U.S. economy GDP contracts 6.2% in 4Q

February 27, 2009 by · Leave a Comment
Filed under: Economic News 

This is pretty bad news. By some definitions, a decline of 10% or more in national GDP is considered the signal of a country entering into a depression.  I believe we will have a “soft depression” that would have a slow decline with a longer period of a harsher economic environment.  It is not clear if that is the correct path to take if it is clear we are entering into a depression.  This unprecedented amount of governmental intervention has soften the decline a little, but at the same time, we have more uncertainty and volatility.

Having a quick and severe decline in my opinion would be preferable even though we may have a short period of economic crisis.  This would noticeable restore confidence in our markets by getting these bad debts to market and into the light.  This is turn would allow us to start rebuilding our economy in a manner that is more productive with a long-term outlook to prevent from being so vulnerable to these cyclical crisis-es.  The more we decide to intervene in this important market function, the longer it will take to sort this mess out and move on to even more important issues at hand.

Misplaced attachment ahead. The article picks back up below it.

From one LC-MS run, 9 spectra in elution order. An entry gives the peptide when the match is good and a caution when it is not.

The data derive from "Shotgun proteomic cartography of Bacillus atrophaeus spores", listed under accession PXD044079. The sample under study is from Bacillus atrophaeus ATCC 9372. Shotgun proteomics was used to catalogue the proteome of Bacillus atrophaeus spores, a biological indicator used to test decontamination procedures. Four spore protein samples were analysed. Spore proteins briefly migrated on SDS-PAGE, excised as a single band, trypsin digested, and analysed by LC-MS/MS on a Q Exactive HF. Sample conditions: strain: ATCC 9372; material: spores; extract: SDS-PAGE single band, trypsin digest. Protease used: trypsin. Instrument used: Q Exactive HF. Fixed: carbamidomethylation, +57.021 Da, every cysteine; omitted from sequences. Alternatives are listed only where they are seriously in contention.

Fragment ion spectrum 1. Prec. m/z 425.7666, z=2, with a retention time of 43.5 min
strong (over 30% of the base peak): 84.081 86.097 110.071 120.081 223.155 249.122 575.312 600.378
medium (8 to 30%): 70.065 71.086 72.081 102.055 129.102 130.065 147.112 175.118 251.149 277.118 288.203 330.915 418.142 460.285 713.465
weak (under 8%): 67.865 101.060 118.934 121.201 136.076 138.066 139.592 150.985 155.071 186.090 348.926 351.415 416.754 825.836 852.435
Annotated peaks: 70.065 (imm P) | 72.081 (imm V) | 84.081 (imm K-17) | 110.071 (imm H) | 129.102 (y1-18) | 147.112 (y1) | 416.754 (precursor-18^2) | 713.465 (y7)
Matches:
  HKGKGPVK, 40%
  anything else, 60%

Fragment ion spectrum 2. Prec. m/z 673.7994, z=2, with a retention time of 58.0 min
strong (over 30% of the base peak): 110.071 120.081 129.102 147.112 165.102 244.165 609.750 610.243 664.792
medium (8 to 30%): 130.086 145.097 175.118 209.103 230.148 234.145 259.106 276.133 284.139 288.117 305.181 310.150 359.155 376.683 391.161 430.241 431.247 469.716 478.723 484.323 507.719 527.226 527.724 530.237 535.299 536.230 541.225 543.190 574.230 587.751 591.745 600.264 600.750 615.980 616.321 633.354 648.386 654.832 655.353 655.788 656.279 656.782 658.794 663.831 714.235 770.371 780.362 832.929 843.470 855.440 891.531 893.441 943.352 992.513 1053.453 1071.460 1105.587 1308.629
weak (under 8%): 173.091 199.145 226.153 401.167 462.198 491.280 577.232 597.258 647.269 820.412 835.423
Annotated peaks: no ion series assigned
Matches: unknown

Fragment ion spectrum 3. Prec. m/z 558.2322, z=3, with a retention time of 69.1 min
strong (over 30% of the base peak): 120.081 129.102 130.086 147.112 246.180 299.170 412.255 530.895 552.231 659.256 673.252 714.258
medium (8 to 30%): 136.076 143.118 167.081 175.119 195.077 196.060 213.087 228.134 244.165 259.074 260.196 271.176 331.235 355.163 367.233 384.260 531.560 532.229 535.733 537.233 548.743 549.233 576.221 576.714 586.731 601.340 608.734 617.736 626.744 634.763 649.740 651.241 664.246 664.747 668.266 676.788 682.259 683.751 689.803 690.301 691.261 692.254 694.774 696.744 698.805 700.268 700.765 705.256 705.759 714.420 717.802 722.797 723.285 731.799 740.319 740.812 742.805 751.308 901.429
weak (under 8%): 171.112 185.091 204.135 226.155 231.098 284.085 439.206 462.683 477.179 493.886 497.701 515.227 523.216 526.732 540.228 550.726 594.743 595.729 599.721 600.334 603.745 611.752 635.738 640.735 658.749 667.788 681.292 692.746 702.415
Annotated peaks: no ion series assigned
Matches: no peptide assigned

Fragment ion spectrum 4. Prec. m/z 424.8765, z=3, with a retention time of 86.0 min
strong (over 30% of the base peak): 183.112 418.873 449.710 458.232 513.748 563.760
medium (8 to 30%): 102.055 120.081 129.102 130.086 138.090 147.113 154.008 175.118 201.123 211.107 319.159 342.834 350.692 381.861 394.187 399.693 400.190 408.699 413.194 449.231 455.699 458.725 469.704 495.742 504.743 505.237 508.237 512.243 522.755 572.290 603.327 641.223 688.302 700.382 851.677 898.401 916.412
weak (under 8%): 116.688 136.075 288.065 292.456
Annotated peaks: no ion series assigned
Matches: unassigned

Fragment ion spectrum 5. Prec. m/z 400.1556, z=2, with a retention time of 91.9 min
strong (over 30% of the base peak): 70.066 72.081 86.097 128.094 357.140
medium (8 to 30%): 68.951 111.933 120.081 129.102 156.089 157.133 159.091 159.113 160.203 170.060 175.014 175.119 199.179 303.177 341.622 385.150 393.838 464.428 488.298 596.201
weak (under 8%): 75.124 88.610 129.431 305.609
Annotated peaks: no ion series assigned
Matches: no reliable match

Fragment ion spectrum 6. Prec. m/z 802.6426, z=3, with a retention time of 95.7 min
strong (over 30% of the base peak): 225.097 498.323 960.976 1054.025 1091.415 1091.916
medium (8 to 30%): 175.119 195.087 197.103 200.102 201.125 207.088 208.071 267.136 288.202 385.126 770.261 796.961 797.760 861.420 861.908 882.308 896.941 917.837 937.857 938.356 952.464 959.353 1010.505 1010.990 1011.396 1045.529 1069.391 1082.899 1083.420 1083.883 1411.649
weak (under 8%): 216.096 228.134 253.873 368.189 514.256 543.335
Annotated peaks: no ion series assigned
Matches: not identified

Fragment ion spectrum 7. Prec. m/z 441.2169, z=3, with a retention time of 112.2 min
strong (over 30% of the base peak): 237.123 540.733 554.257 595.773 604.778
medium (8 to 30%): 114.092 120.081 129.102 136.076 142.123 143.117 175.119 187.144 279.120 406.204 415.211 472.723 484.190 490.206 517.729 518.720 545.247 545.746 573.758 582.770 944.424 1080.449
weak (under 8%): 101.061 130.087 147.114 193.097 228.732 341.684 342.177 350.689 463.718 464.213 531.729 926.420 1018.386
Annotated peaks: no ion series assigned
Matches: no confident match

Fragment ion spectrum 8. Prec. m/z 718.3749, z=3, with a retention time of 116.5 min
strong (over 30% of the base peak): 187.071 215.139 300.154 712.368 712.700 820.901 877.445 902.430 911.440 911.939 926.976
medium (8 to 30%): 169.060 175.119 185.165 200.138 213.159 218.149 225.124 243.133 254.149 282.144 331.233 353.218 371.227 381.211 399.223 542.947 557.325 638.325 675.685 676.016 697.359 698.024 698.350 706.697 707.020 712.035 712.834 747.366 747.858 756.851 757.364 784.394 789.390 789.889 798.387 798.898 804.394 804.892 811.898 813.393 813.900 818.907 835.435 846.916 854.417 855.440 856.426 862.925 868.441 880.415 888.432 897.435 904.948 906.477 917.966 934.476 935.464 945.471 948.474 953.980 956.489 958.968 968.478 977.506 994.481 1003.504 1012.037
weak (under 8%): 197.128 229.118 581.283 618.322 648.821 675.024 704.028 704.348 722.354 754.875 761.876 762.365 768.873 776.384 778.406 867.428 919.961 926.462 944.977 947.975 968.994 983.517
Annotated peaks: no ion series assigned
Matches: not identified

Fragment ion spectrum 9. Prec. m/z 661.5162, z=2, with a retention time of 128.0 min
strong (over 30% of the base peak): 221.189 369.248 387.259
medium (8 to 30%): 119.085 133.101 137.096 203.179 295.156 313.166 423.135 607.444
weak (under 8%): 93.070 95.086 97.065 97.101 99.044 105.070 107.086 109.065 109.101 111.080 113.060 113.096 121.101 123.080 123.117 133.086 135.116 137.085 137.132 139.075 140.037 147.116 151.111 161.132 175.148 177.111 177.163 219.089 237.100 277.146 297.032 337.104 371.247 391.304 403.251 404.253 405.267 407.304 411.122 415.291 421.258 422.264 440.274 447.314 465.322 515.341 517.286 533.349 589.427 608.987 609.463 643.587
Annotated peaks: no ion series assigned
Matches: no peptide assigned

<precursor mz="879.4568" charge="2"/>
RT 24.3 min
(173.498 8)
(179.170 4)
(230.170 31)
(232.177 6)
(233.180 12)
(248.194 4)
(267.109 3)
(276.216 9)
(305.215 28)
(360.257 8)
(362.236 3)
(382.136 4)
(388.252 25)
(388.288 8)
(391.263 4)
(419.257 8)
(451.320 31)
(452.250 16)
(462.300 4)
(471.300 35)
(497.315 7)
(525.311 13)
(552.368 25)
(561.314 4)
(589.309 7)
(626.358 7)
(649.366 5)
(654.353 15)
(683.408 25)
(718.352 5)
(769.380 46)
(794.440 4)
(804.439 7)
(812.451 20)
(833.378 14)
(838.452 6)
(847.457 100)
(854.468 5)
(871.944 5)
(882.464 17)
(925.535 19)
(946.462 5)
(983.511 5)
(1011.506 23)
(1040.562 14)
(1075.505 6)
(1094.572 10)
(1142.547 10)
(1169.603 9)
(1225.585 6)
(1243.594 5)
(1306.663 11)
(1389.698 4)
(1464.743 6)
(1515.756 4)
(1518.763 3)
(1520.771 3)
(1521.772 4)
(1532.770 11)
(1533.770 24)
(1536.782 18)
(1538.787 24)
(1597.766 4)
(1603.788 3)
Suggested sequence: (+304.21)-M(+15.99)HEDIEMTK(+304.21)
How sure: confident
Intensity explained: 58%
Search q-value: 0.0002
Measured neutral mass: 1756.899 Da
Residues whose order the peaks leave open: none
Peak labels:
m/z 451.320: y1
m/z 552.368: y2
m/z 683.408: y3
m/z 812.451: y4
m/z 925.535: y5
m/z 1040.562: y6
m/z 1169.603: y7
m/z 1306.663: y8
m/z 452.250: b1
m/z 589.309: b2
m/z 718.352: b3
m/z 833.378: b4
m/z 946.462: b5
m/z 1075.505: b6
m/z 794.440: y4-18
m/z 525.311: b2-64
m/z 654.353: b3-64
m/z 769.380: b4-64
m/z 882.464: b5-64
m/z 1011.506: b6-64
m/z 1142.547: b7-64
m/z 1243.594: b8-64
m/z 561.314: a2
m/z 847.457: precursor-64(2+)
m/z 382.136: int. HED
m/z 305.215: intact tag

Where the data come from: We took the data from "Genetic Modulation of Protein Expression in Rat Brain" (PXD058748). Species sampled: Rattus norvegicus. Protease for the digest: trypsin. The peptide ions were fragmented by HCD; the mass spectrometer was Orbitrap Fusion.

News:

The U.S. economy contracted at its sharpest rate since early 1982 in the fourth quarter, revised data showed on Friday, as exports plunged and consumers cut spending by the most in more than 28 years.

The Commerce Department said gross domestic product, which measures the total output of goods and services within U.S. borders, shrank at a revised annual rate of 6.2 percent in the October-December quarter, much steeper than the 3.8 percent fall estimated last month.

The weaker GDP estimate reflected downward revisions to inventories and exports by the department.

U.S. stock index futures extended losses after the report, and the dollar fell against the yen. U.S. government debt prices were steady at higher levels.

“It’s just doom all over. There’s nothing good to take away from this report. I think there’s a few more bad quarters to come,” said Boris Schlossberg, director of currency research at GFT Forex in New York.

Prospects for the first quarter are equally bleak with data so far pointing to an acceleration in the economic downturn, now in its 14th month.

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